Our eyes are certainly something we can take for granted. Until our sight starts slipping, we don’t realize how precious it is. While the aging process may naturally weaken our vision to some degree, it is not inevitable our eyes will fail or we cannot help but succumb to certain conditions.
While there are certainly no guarantees, we can take steps to tilt the scales in our favor. Here are just a few tips to promote healthier eyes.
Get Regular Check Ups
Eyes might fall even lower on the care scale than teeth, and very few people make regular exams a priority. We tend not to seek treatment or guidance from eye professionals until a problem has already surfaced. Research has found that an overwhelming majority of people value their sight as their most important sense but only a fraction get regular checkups.
Yearly exams are recommended, particularly for people over age 40. As your risk of eye conditions like glaucoma and macular degeneration increase, you want to catch problems as early as possible to guarantee better treatment outcomes.
Eat an Eye-Healthy Diet
There are several nutrients that have been linked to healthy eyes, and likely contribute to health in other areas of your body as well, so there is an added bonus. Foods rich in lutein, a substance that is known to protect against macular degeneration (which is the leading cause of vision loss in people over 60.), are key. Examples include dark leafy greens like spinach, Brussels sprouts and kale, as well as dark berries such as blueberries and blackberries.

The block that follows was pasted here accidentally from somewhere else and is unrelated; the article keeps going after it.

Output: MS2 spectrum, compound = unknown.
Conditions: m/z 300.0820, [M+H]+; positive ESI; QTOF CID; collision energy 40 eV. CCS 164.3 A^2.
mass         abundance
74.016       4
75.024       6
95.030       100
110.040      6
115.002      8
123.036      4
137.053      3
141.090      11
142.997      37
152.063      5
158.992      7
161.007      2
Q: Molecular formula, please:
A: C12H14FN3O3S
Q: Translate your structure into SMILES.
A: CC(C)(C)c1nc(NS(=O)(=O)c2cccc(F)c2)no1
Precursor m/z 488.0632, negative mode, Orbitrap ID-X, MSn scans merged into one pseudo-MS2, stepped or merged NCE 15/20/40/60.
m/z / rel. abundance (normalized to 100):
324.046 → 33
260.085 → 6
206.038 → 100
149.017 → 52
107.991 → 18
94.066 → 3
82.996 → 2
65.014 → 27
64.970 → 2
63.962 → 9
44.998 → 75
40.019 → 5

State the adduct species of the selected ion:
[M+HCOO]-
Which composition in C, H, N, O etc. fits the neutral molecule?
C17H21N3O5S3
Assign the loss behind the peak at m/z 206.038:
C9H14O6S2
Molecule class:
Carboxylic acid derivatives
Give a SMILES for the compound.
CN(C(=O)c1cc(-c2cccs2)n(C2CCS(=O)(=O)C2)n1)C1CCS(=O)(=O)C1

Foods rich in omega-3 fatty acids are also beneficial as they reduce inflammation in the blood vessels of the eye. Examples include cold-water fish like salmon, walnuts and flax seed.
Reduce Computer Strain
If you are like many people in modern day times, you are spending a good deal of time in front of a computer. This is not great for the eyes to say the least. The strain we put on our eyes from all that close work can not only lead to immediate problems, like headaches, it can damage our eyesight over time.
To prevent this strain overload, you should take a break every 20 minutes where you look at something at least 20 feet away for at least 20 seconds. It gives the eyes a nice rest. All that focus also causes us to blink half as much as we normally would, which keeps fresh tears from coming to the surface, where they help keep your eyes moist and free from irritants.
The Sun Just Doesn’t Damage Skin
Long-term exposure to the sun’s rays can damage your eyes much like it can damage the skin. Over time, the damage from the UV rays can lead to problems like cataracts and macular degeneration. Make sure your sunglasses have 100 percent UVA and UVB protection.
It is important to note the coating that goes on the glasses to offer this protection is clear so how dark the sunglasses are has no bearing on this protection.